JN: How important do you feel this movie is?

AH: It is really important. The way people are responding to it is something we never anticipated. We knew it was good but it is so diverse. The way people are reacting shows me that everyone sees themselves in it. That is groundbreaking. 

JN: I was ready to weep in front of a room full of straight critics. 

AH: Similarly people come up some older people that it is not their story but are just crying in our arms after a screening. They know what it was like to be bullied or struggled with their own identity trying to figure out who they are. It has really caught people’s imaginations. 

JN: Do you think this movie will have the crossover appeal?

AH: I think so. It is that rare film that comes along once in a while that catches the zeitgeist. This movie is that. I certainly have my fingers crossed that it is. Everyone needs to see this movie. 

JN: What do you think will happen at Oscar time with such an ensemble piece?

AH: I look at it and young Alex Hibbert who plays the young Chiron gives such a beautiful performance. By the time you get to the third story there have been so many great performances that you forget this kid was brilliant. Everybody does their job. It really is a true ensemble. I wish that were a category at the Oscars. 

JN: Janelle Monae is turning into an actress. 

AH: She's killing it. She's even a better person. She’s very down to earth and so cool. 

JN: How do you feel about the African American community accepting this film?

AH: Historically it has been a touchy subject, especially in the south where I am from, people don’t really talk about it. If they do talk about it, it is often talked about negatively. Nowadays in light of the Black Lives Matter movement I think people should pay attention to these lives also. I think the Black community will really embrace the film. It is about us. It is real. 

There has been talk about there being a few stereotypical characters. 

JN: They may be worried about how people are perceived.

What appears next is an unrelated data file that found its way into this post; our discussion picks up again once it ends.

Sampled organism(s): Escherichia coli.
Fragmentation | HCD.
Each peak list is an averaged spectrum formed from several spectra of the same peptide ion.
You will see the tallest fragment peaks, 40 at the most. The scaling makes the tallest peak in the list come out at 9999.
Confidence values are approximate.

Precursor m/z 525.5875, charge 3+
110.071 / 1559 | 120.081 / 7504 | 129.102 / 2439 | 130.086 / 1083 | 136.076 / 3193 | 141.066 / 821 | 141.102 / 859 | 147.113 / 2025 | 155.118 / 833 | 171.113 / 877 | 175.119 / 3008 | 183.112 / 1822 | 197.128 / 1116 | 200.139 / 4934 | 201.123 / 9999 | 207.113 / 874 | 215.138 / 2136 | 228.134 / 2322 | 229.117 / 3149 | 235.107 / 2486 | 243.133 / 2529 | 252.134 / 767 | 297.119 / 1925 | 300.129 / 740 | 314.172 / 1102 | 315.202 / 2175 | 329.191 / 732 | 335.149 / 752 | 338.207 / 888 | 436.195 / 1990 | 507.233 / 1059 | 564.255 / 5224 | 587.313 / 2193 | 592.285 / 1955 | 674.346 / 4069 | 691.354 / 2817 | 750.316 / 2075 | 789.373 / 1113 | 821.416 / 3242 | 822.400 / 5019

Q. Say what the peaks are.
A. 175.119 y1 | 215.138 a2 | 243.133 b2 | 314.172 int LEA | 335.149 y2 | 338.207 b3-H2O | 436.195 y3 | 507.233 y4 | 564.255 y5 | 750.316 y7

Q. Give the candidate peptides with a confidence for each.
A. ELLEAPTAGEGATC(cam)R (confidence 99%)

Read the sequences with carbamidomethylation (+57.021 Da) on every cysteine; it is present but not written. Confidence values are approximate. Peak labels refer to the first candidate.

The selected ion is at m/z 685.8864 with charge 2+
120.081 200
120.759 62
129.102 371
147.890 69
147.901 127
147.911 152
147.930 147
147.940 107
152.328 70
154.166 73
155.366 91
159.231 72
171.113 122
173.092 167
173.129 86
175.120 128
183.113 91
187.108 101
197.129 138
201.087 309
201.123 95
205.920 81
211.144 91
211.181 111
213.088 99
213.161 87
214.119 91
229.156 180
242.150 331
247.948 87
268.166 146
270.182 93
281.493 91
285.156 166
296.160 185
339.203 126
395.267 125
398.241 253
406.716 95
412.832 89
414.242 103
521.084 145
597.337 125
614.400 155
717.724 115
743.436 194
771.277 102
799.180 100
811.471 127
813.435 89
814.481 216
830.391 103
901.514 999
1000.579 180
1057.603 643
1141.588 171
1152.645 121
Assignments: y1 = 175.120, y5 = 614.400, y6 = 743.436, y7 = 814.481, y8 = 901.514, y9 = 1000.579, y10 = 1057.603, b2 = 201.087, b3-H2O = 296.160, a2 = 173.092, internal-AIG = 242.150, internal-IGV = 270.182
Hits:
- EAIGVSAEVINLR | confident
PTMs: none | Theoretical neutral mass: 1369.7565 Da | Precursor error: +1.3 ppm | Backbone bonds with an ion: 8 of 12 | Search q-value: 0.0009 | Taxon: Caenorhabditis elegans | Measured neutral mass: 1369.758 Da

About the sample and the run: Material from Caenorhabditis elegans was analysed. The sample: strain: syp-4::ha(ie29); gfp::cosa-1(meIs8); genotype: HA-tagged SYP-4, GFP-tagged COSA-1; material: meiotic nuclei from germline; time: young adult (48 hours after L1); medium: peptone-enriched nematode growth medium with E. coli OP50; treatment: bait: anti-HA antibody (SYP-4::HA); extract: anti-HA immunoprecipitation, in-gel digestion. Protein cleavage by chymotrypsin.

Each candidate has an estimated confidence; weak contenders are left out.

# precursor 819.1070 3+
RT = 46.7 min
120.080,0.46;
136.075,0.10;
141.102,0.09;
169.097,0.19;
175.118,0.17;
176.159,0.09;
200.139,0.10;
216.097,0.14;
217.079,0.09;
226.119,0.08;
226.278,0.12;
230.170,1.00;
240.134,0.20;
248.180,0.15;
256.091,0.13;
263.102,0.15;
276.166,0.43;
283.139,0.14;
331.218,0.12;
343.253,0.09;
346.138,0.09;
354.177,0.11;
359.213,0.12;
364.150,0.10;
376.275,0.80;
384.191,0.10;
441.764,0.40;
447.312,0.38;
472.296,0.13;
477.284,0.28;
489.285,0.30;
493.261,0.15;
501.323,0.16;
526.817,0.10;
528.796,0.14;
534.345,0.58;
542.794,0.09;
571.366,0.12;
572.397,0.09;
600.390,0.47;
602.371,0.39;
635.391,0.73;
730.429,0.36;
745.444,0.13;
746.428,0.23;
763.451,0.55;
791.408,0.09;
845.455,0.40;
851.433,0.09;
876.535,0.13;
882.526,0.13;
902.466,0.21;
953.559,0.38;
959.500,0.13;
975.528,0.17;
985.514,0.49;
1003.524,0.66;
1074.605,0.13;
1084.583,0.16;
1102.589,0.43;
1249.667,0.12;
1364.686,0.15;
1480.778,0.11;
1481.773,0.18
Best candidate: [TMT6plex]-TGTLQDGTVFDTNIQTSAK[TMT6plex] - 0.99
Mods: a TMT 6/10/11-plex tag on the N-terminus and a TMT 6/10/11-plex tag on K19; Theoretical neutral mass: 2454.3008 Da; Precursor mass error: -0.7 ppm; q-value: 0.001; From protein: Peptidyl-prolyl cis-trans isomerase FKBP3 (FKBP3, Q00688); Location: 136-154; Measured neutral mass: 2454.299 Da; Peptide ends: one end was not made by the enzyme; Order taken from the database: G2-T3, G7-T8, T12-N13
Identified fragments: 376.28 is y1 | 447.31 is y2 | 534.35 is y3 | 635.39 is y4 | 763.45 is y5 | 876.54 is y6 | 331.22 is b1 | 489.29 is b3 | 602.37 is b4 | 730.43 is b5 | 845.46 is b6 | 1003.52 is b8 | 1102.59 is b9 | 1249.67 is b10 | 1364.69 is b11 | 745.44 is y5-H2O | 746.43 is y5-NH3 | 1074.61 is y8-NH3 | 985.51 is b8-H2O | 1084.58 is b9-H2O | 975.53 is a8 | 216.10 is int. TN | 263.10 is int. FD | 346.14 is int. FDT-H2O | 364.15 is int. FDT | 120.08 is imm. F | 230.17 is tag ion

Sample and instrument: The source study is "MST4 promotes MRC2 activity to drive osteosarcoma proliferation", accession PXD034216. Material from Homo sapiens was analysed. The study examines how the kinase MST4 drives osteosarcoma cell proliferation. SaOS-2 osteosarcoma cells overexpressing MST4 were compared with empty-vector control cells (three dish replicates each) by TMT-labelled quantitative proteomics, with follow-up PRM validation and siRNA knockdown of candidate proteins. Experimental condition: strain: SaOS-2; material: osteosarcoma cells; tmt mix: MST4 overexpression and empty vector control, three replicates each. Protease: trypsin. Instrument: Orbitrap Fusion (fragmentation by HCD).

AH: I think so. It deals with drug addiction, drug dealing, and single parenthood, but they are three dimensional characters. You understand where they are from and what they are trying to do with their lives. It is not a stereotype that has been pasted onto somebody. These are stories that come from Barry’s and Tarell’s mothers. 

JN: Yes the characters are based on real people. 

AH: It is real and that is the best answer. 

JN: Where are from in the south?

AH: Birmingham, Alabama. 

JN: My cousin is in Prattville. 

AH: She’s just down the road!

JN: How was the experience of working on American Horror Story?

AH: The experience was cool. We had a good time. It was shot over the summer. It was fun to meet everybody. 

JN: Are they in cliques?

AH: Not to my knowledge. I was in and out to be honest. I came in, did my work, and I was gone. I didn’t have many long days. I got a feeling that everyone got along great. 

JN: Maybe more on the show?

AH: I don’t know. It might be one and done. 

JN: You never know with Ryan Murphy. He likes his regular cast. You could go on Scream Queens. 

AH: I want to shift my career back to shows like The Knick. I prefer the classic drama structure. The horror genre is fun but I’m not sure it is quite right for me. 

JN: What are your future plans?

AH: I am going to a play in the fall on Broadway. There will be a couple of movies in the spring. I think I will do another play in the summer. I am also producing and writing a bunch. 

JN: So theater is a big focus for you?

AH: It has always been a big focus. I have been away from it for the past few years. I want to get back to it!



Interviewed by Jerry Nunn. Jerry Nunn is a contributing writer to the GoPride Network. His work is also featured in Windy City Times, Nightspots Magazine and syndicated nationally.